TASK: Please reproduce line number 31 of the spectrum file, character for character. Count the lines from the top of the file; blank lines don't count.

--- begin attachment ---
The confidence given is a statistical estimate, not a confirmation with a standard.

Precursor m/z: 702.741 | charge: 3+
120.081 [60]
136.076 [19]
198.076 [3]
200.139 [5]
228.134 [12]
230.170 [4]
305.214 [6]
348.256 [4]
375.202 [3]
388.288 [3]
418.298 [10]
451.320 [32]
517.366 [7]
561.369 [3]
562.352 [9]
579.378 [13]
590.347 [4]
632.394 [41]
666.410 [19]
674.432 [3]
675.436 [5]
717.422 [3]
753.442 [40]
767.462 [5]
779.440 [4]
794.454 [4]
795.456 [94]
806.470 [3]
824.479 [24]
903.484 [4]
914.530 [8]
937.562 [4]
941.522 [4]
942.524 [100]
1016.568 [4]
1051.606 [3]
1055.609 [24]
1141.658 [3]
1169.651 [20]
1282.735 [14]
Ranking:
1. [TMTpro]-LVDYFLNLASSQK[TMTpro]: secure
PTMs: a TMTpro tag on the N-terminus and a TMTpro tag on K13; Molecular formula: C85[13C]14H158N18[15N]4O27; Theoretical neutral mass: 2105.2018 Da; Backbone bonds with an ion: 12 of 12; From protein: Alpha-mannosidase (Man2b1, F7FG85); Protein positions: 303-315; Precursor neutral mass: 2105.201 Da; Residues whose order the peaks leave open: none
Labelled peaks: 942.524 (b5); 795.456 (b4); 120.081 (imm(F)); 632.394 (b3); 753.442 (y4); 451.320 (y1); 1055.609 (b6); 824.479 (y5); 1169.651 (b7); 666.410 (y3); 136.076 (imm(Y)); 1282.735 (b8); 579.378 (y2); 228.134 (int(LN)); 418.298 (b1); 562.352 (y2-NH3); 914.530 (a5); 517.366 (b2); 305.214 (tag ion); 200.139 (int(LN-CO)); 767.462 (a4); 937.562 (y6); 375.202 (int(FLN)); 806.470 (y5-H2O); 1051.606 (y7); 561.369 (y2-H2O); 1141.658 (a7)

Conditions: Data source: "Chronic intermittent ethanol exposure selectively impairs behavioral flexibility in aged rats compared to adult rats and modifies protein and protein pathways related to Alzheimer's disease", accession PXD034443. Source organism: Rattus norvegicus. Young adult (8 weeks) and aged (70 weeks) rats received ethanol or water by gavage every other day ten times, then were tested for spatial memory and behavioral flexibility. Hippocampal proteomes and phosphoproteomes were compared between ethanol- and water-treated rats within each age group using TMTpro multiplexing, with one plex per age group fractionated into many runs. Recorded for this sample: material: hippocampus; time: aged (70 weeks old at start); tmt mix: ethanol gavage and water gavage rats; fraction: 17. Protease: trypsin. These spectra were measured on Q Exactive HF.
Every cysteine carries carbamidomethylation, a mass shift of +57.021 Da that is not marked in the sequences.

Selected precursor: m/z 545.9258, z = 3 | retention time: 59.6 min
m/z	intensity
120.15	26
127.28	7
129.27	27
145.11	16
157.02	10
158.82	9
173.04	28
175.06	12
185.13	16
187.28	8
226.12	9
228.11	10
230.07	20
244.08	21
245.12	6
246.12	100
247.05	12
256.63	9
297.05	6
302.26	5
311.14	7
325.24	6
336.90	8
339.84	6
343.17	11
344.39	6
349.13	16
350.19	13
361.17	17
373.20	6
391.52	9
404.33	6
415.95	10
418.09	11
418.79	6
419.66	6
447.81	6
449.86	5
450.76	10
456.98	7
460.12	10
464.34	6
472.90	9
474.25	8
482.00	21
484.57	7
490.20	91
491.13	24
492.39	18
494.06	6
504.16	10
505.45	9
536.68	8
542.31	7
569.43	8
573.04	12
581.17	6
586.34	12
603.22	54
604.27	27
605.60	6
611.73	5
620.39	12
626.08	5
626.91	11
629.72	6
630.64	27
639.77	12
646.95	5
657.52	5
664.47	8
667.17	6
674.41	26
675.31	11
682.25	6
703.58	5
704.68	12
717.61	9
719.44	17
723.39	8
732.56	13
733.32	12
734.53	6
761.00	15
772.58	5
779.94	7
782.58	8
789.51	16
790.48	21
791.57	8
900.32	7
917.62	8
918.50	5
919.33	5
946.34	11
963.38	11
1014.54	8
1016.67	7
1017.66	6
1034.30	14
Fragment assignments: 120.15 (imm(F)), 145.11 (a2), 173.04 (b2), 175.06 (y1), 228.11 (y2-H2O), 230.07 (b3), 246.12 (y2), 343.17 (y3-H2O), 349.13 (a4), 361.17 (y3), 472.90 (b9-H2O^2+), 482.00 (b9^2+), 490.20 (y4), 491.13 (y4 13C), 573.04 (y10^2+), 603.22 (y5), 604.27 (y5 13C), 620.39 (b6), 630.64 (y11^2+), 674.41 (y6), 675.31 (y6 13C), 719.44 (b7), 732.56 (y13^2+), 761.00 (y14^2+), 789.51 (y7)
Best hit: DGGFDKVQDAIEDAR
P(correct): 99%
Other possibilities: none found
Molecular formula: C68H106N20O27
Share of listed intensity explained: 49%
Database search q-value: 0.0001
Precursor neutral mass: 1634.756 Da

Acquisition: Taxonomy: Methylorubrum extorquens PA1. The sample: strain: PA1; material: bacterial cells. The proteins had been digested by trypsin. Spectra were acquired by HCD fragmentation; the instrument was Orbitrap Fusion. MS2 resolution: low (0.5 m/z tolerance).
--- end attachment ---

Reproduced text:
824.479 [24]